Android Question Identifying a device connected to a router

rodmcm

Active Member
Licensed User
I am venturing into an area that I am trying to learn about, so sorry I might be asking the most basic of questions.

I have a field device that automatically connects to a local router.

I have an app on a phone that is connected to the same router.

I can scan the router through the App and list the IP and mac addresses of all connected devices. But the app of course cannot know in advance the IP address the router assigns to positively identify the field device.

Also, as I understand, if there are several field devices connected with the same sending processor the mac addresses would be the same, ie linked to the manufacturer and the processor, so this is not unique to the device either.

So what other mechanisms are available to positively identify an individual device from or after the scan?
 

emexes

Well-Known Member
Licensed User
I can scan the router through the App and list the IP and mac addresses of all connected devices. But the app of course cannot know in advance the IP address the router assigns to positively identify the field device.
Are there any benign queries that you can send to the device, eg, retrieve firmware version, serial number, model number, perform a reading? If you get a valid response, then it is probably your device.

Or, have you decided upon a random (non-standard) port number for your device to communicate through? If so, then just getting any response on that port will filter out most other devices and thus increase the likelihood of this device being one of yours. Although some firewalls get a bit narky about non-standard port numbers, so that might be opening a new can of worms :-/

It sounded like you might be querying the router for a list of attached devices. This won't work on every router. Two other approaches are:
1/ transmit a broadcast packet (usually IP address 0.0.0.0 or 255.255.255.255) to which your device can respond with "here I am" (or perhaps: "here weIare"...)
2/ scan through the other 253 addresses (excluding x.x.x.0, the router address and your address) and see if you can get a valid response from your device
 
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rodmcm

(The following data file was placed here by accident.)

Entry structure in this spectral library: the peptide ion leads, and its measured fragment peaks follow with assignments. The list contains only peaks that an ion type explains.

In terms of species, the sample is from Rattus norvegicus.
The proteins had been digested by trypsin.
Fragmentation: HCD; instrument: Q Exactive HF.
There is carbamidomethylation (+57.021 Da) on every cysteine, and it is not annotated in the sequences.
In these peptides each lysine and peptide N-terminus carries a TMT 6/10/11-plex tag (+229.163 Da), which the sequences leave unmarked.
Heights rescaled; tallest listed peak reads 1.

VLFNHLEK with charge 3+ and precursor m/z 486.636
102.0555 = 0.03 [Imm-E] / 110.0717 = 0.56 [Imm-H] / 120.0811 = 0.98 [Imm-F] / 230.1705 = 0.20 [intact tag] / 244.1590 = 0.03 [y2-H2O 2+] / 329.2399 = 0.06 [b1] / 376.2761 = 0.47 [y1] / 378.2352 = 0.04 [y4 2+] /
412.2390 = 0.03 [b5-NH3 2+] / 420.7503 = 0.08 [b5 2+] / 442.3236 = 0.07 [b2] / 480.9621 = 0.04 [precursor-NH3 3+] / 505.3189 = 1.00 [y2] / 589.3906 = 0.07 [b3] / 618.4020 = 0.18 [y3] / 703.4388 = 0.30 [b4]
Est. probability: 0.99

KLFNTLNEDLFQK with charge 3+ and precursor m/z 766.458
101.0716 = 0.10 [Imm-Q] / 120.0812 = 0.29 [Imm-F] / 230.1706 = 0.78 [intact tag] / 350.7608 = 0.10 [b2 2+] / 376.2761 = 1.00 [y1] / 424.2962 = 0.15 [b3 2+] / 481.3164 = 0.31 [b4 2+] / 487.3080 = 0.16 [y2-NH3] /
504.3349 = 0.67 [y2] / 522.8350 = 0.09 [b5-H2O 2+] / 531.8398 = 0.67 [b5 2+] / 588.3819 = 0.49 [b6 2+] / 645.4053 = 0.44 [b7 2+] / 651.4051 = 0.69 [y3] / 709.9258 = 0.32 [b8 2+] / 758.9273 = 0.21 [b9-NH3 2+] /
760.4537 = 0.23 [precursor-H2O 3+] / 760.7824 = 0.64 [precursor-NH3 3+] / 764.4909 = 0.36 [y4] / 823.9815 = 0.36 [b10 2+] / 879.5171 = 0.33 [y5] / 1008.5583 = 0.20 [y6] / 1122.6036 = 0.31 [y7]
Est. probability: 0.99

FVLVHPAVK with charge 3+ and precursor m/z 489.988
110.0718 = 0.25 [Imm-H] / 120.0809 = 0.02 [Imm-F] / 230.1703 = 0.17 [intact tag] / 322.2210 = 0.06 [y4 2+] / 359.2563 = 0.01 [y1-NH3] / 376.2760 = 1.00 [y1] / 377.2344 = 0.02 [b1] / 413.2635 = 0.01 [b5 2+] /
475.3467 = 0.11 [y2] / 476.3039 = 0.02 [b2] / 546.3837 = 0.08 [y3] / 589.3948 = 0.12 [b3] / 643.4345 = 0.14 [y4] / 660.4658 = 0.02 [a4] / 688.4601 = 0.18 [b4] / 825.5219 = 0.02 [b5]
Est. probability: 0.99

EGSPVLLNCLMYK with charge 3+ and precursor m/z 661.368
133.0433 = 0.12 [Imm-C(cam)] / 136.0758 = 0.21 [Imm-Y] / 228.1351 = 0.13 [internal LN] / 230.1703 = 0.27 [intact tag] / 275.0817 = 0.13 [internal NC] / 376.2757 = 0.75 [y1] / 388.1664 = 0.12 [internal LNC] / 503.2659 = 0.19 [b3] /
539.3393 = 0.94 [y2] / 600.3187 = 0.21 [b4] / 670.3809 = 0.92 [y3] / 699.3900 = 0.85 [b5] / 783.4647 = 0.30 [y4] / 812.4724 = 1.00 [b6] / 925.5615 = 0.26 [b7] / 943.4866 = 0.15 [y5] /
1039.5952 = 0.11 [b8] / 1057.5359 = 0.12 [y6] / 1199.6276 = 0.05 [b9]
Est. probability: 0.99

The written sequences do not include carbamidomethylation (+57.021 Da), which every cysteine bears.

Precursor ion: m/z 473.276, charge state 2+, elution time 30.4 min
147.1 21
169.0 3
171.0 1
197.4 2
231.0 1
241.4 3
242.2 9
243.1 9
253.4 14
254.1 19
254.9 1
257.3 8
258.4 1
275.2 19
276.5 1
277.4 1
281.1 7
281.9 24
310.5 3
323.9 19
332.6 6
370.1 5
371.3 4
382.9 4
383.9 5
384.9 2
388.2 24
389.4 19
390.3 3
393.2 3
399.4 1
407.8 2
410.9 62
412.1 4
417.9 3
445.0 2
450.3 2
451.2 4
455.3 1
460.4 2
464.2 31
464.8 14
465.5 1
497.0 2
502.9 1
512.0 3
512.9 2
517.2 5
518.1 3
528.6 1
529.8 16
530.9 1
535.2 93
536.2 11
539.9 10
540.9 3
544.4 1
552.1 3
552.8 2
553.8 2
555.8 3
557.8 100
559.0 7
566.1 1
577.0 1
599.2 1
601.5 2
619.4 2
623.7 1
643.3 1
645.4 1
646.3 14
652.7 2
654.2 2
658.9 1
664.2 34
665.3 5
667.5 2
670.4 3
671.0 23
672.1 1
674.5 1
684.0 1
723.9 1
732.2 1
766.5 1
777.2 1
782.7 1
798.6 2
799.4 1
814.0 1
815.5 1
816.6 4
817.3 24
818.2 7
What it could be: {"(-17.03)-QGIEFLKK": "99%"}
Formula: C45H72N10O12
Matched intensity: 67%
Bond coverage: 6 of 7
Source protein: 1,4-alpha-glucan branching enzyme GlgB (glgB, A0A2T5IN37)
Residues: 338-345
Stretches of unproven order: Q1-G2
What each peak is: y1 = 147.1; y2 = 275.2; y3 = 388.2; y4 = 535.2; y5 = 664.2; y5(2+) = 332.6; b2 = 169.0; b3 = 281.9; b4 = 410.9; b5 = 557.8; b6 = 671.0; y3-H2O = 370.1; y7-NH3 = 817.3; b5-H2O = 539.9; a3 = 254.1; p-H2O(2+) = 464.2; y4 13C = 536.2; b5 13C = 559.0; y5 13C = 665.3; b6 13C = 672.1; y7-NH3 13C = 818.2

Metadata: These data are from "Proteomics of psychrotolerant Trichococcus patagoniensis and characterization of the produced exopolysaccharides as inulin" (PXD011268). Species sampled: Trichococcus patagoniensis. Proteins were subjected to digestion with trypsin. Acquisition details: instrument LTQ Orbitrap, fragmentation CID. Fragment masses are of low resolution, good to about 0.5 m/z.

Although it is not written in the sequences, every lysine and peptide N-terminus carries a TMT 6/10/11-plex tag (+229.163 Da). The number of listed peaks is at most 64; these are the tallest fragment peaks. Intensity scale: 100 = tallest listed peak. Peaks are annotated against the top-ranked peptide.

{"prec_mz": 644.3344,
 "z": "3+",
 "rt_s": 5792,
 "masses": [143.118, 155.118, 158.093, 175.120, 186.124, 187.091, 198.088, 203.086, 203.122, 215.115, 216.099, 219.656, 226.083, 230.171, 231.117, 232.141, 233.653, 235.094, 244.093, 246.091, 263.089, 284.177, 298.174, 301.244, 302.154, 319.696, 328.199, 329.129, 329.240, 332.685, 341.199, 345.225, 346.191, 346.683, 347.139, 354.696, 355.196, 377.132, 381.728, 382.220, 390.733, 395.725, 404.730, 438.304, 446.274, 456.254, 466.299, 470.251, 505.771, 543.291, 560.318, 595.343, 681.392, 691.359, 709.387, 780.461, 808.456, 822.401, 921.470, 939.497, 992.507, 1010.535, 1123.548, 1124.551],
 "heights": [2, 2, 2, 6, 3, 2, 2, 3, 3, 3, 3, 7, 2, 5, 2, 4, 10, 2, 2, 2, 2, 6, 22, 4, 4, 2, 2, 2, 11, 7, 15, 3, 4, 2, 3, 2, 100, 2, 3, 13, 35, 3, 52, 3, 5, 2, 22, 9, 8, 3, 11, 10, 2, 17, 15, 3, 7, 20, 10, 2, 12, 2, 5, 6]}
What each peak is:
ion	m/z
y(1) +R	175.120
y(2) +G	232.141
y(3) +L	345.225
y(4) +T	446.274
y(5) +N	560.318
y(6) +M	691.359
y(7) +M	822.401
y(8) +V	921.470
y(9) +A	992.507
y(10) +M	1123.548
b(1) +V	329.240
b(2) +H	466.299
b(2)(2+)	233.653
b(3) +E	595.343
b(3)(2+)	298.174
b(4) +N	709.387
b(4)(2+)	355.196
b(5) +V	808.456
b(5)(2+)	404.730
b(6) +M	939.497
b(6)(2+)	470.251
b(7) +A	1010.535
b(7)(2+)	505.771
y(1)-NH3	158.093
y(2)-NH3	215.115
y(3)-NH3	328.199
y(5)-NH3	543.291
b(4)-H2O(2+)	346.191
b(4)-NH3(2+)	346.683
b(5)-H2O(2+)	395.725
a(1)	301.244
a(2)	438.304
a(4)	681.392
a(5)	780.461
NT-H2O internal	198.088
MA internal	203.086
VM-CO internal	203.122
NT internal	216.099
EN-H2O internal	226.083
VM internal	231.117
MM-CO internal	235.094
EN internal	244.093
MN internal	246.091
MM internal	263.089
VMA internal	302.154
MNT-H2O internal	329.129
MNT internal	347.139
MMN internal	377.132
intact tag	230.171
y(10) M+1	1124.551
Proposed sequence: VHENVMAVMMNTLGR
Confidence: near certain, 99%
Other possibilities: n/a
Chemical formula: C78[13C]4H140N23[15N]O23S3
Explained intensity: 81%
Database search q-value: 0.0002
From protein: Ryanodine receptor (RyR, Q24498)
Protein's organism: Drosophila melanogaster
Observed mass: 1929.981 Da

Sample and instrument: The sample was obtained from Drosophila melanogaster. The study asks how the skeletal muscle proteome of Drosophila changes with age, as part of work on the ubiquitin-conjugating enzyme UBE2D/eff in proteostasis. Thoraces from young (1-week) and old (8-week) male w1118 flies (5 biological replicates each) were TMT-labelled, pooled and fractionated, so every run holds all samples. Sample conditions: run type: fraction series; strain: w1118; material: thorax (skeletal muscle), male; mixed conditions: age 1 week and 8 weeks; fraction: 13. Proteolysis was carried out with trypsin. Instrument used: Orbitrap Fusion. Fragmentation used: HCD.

Active Member
Licensed User
Thanks for that
How does the IDE bridge identify my tablet or cell phone by name, also I note some IP scanner apps identify AppleTV etc What is this mechanism or where can I research it.
 

emexes

Well-Known Member
Licensed User
Thanks for that
How does the IDE bridge identify my tablet or cell phone by name, also I note some IP scanner apps identify AppleTV etc What is this mechanism or where can I research it.
Hmm. Windows SMB networking had names, I've never thought about what IP does. DNS links names and IP addresses, but individual devices like an AppleTV aren't going to be listed in that. My first guesses would be:

- probe the device with a variety of common requests, see if it responds to any of them - I am guessing that Apple have a standard identity-enquiry command implemented on all their networkable devices, especially those where the firmware can be updated over the network
- MAC addresses assigned in blocks to manufacturers? (similar to IP geolocation)
 

emexes

Well-Known Member
Licensed User
How does the IDE bridge identify my tablet or cell phone by name ... What is this mechanism or where can I research it.
First promising result (Great minds think alike ;-)

https://www.lifehacker.com.au/2018/...ces-on-your-network-easily-with-the-fing-app/

Fing also attempts to figure out your connected devices' brands and models - a lookup technique ... devices' IP addresses and MAC addresses sent to the app's "Fingpedia" service ... tap on any specific device in your list, Fing lets you add a specific name, a description of what the device is
 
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emexes

Well-Known Member
Licensed User

Didier9

Active Member
Licensed User
if there are several field devices connected with the same sending processor the mac addresses would be the same, ie linked to the manufacturer and the processor, so this is not unique to the device either.
This is incorrect. MAC addresses are supposed to be unique. Manufacturers buy series of MAC addresses (for Ethernet, it's the IEEE that sells them, or at least used to) and program unique addresses in their devices.

The only case where you may find non-unique addresses is in hobby kits if the seller does not bother to obtain and program unique addresses.

If you build your own device from scratch, you can buy devices that contain a unique MAC address such as those from Microchip:
https://www.microchip.com/design-centers/memory/serial-eeprom/mac-address-and-unique-id-eeproms

I build WiFi and Bluetooth enabled devices and I always come across the issue of a series of devices looking the same when scanning so the first thing I do is change the name by adding the last 4 digits of the MAC address. For instance, when using the ubiquitous HC-05 Bluetooth module, I change the name from HC-05 to HC05-XXXX where XXXX are the last 4 digits of the MAC address and I put a label on the device itself with that number. That name is not unique (it does not have to be, only the full 32 bits MAC address needs to be) but unique enough to allow me to select one HC-05 among a number of them that are linked to my phone.
 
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